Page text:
God’s authority is absolutely arbitrary.
This isn’t an original thought – George Herbert Mead had it almost a century ago. The basic idea is this: any other person’s authority – both in topic and in literal command-authority – comes from something that another person can understand. You may not be able to replicate, say, my job expertise, but you can get a sense of why I have the authority of my job.
God, on the other hand, simply says “I’m God, deal with it.” Mead’s point is more that the church(es) have said that, but the God of the Book explicitly says as much in the Book of Job. “Where were you when I created the world? Were you there when Leviathan spanned the globe?” That’s the sole justification for God’s authority.
Still, this can be taken two ways. The less kind (and more traditional) is the authoritarian, a version of “I brought you into this world and I’ll take you back out of it!” But that kind of sensibility doesn’t make sense in the book of Job – and definitely doesn’t make sense if you’re following a Christian tradition.
We have to consider that God – and let’s assume that God as uber-everything is a valid proposal for a moment – is instead saying “My perspective is so different than yours, so much larger, that you can’t understand it.” This fits with our idea of God as all-knowing. In fact, it meshes very nicely with the concept of God being in everything, a belief best practiced by the Sufis. The concept still exists in Christianity – if God is everywhere, then God is inherently in everything as well. And this is where God’s perspective comes into play.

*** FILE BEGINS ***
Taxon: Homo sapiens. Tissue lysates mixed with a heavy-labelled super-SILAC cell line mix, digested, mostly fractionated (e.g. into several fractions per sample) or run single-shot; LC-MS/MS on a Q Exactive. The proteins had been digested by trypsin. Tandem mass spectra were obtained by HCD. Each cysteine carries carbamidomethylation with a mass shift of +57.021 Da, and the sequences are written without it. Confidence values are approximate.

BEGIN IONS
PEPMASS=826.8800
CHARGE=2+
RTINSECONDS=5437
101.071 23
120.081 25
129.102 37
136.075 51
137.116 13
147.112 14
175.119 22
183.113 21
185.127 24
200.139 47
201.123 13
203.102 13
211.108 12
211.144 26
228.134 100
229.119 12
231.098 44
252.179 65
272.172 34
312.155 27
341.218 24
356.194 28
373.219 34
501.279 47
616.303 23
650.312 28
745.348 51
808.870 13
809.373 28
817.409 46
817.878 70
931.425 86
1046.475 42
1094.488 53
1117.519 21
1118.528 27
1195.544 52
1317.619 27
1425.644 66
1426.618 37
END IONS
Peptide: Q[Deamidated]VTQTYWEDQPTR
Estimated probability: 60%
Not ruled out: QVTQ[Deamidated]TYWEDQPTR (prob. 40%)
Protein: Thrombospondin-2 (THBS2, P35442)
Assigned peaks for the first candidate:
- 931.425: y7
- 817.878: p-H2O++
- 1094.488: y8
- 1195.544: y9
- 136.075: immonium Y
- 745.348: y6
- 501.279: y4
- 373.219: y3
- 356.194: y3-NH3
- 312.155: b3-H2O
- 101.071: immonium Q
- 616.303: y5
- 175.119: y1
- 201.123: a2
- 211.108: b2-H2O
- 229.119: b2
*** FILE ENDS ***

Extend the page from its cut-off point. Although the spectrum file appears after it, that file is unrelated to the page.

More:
Sociology and history both demonstrate that people are products of thier point and place in time. St. Paul was a sexist (though less than many of his contemporaries) – but that was because of where and when he lived. Many of the USAian founding fathers were slaveowners – not because of some deep philosophical belief, but because that’s simply how things were done then. We don’t presume this as a personal moral flaw, just a part of their society. Humans just *are* limited by thier experience.
God, by our definition above, is not.
We cut the Founding Fathers (for example) a break on slavery as products of thier time and place in history. That doesn’t mean we *agree* with their position – we’re not in colonial America in the 1700’s – but we don’t condemn them for not being 21st century people. God – by definition – has this perspective on *everyone*. We may not be good, or nice… but at least we’re understandable.
Something that has always bothered me is the presumption of the Divine as an all-loving and all-caring entity. I mean, why? People suck, you know? I find it deeply ironic that through sociology I could find a reasonable reason why the Divine may not be all-loving… but at least could be *all-understanding*.